Brooklyn Development Frenzy Likely to Resume as Lawmakers Pass 421-a Tax Break

Photo by Susan De Vries


    It looks like Brooklyn’s development boom will resume soon.

    More than a year after it expired, the 421-a tax break was revived by state lawmakers Sunday. Now called Affordable New York, the controversial program was pushed through by pols as part of the state’s $163 billion budget.

    Affordable New York will run through 2022. The deal was part of legislation that passed both the state House and Senate, and now sits on Governor Cuomo’s desk, where he is expected to sign it into law.

    421a tax break new york state law

    Construction workers at a rally demanding prevailing wages in a 421-a renewal. Photo via The We Party

    The new version of the tax break will have higher wage requirements for construction workers on large projects, and will include a 35-year tax break for those projects (up from 25 years), according to the Real Deal.

    421a tax break new york

    Urban decay in the South Bronx, 1980. Photo by John Fekner

    The 421-a tax break was implemented in the 1970s to jump start construction in New York City at a time when residents were fleeing to the suburbs. It has been modified, expired, and renewed several times since then.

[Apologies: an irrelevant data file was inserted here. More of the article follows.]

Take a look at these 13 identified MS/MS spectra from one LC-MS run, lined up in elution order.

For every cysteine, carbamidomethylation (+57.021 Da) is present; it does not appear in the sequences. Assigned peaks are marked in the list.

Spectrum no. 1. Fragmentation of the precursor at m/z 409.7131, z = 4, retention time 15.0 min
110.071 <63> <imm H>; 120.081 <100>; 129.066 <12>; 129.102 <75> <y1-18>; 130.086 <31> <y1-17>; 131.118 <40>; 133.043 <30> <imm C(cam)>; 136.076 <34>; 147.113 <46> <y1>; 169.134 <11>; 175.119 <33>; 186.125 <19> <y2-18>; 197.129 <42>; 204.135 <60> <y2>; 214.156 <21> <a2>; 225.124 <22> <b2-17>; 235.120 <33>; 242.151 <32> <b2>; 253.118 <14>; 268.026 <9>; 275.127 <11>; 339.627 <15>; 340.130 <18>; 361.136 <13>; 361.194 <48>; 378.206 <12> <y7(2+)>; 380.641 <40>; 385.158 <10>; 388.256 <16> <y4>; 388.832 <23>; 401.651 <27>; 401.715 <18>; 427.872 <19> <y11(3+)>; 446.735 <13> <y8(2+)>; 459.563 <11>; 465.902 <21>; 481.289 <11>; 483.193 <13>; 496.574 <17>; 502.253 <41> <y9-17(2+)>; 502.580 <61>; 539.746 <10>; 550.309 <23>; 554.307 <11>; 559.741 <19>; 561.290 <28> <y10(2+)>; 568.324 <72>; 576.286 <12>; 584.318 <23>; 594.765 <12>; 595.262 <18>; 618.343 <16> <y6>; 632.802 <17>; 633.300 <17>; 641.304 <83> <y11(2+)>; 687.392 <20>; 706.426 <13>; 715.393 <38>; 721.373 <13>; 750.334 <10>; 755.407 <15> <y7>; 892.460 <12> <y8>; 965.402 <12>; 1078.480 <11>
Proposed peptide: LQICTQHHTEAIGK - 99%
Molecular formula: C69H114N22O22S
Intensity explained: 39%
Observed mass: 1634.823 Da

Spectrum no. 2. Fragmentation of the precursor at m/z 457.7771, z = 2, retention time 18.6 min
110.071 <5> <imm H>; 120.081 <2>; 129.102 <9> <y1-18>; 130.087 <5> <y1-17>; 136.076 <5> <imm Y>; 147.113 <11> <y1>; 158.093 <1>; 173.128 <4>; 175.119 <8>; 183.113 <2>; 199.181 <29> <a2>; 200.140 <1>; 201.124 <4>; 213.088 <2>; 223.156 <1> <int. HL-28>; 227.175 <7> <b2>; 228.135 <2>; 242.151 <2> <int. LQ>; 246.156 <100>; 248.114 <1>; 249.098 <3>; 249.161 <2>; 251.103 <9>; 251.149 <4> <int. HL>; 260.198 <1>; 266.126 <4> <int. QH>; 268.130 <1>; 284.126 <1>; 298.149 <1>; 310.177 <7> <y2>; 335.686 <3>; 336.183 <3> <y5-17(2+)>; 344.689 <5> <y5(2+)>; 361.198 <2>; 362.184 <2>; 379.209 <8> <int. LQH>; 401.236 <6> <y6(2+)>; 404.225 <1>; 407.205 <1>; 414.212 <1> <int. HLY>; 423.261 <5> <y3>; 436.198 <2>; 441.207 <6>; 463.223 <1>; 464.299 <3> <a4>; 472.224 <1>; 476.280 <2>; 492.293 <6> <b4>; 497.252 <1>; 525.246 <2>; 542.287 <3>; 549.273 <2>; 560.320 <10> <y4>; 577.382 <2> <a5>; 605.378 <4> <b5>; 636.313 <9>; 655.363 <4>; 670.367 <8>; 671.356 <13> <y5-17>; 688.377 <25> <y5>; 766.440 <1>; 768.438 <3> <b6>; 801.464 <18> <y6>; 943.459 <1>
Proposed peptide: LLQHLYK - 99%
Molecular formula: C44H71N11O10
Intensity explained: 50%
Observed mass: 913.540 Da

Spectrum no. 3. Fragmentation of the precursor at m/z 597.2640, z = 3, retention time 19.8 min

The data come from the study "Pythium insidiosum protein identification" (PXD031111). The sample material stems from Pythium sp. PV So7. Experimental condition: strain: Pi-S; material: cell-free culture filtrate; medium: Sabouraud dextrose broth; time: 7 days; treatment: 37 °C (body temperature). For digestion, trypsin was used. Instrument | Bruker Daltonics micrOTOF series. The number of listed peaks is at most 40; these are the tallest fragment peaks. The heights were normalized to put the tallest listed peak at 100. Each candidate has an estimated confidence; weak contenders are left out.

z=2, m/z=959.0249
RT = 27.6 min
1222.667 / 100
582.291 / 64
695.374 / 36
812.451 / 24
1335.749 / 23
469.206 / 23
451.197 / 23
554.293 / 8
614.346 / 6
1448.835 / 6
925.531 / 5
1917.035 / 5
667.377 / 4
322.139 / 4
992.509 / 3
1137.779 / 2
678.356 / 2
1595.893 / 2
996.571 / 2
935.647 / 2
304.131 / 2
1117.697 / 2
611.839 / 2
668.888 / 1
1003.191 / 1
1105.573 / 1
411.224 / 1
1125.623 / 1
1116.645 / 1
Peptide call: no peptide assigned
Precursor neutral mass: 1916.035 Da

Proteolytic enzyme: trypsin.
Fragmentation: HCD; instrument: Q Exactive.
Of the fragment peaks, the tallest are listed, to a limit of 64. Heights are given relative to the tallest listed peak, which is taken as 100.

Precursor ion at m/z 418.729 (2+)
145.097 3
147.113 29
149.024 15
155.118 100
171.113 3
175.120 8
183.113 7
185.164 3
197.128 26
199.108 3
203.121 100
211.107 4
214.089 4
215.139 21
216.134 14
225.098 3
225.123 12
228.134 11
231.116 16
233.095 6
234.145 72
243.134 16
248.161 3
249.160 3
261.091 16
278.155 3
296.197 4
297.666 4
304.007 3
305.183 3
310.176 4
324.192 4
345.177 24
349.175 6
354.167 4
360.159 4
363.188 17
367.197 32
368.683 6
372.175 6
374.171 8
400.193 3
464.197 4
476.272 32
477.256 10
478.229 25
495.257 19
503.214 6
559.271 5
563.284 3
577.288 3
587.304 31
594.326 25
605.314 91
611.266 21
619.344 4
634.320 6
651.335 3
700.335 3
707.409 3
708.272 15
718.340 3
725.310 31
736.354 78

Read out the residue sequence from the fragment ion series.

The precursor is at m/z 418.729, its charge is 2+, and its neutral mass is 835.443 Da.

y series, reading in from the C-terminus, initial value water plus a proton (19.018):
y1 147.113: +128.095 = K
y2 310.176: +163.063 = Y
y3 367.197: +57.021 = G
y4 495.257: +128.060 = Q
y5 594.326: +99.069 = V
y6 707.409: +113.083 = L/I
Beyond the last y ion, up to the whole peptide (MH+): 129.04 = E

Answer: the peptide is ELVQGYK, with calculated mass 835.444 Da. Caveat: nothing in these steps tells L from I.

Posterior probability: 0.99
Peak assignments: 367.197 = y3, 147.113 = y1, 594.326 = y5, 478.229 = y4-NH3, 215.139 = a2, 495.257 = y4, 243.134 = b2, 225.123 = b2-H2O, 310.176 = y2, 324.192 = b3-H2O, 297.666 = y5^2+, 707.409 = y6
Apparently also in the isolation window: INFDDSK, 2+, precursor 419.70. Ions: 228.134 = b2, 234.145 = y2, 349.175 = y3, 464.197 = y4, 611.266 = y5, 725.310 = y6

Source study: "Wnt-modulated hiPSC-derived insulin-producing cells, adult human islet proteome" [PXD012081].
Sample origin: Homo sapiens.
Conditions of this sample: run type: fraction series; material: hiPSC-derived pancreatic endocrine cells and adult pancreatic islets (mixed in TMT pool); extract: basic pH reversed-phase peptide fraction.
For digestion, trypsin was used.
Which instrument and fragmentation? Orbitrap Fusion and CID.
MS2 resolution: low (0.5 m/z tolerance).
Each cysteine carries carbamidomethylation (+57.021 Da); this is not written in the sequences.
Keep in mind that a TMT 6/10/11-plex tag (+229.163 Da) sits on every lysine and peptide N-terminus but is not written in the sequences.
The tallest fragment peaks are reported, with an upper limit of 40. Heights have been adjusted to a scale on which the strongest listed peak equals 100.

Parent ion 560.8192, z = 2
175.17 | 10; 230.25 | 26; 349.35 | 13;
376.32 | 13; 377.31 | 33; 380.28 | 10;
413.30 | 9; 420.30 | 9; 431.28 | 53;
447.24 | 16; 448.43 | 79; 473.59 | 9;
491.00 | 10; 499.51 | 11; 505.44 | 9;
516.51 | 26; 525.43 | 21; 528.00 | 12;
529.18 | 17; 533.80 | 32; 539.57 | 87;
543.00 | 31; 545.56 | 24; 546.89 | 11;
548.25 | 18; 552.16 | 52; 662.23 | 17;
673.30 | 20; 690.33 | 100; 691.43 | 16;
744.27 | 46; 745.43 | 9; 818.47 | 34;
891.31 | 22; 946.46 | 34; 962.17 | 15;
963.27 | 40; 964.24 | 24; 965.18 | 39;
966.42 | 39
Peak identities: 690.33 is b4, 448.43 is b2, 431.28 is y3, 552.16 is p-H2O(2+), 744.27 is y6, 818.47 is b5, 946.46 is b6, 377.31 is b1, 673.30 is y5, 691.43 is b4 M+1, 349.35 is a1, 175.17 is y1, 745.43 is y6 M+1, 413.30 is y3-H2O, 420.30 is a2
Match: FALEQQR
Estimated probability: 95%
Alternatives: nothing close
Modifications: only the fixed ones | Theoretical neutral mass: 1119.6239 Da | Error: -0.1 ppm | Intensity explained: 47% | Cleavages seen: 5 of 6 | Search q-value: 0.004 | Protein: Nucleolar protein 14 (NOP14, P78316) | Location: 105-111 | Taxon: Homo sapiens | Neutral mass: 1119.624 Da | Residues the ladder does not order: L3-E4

Now it gives a tax break to developers of condos and rentals in outer-borough areas where development isn’t as profitable. In more central areas, including parts of Brooklyn and Manhattan, developers get a tax break if they include affordable housing.

    Brooklynites may not have noticed a lull in construction, since workers are busy building plenty of projects in the pipeline. However, land deals and permit applications slowed after the tax break expired because developers found most market-rate rental and condo projects unprofitable to develop in Brooklyn, they told Brownstoner.

    Critics have charged the tax break is an unnecessary giveaway of tax revenue to developers and that some landlords have not kept their part of the bargain.

    If Cuomo green lights the deal, development in Brooklyn is likely to resume its rapid pace.

    [Source: The Real Deal]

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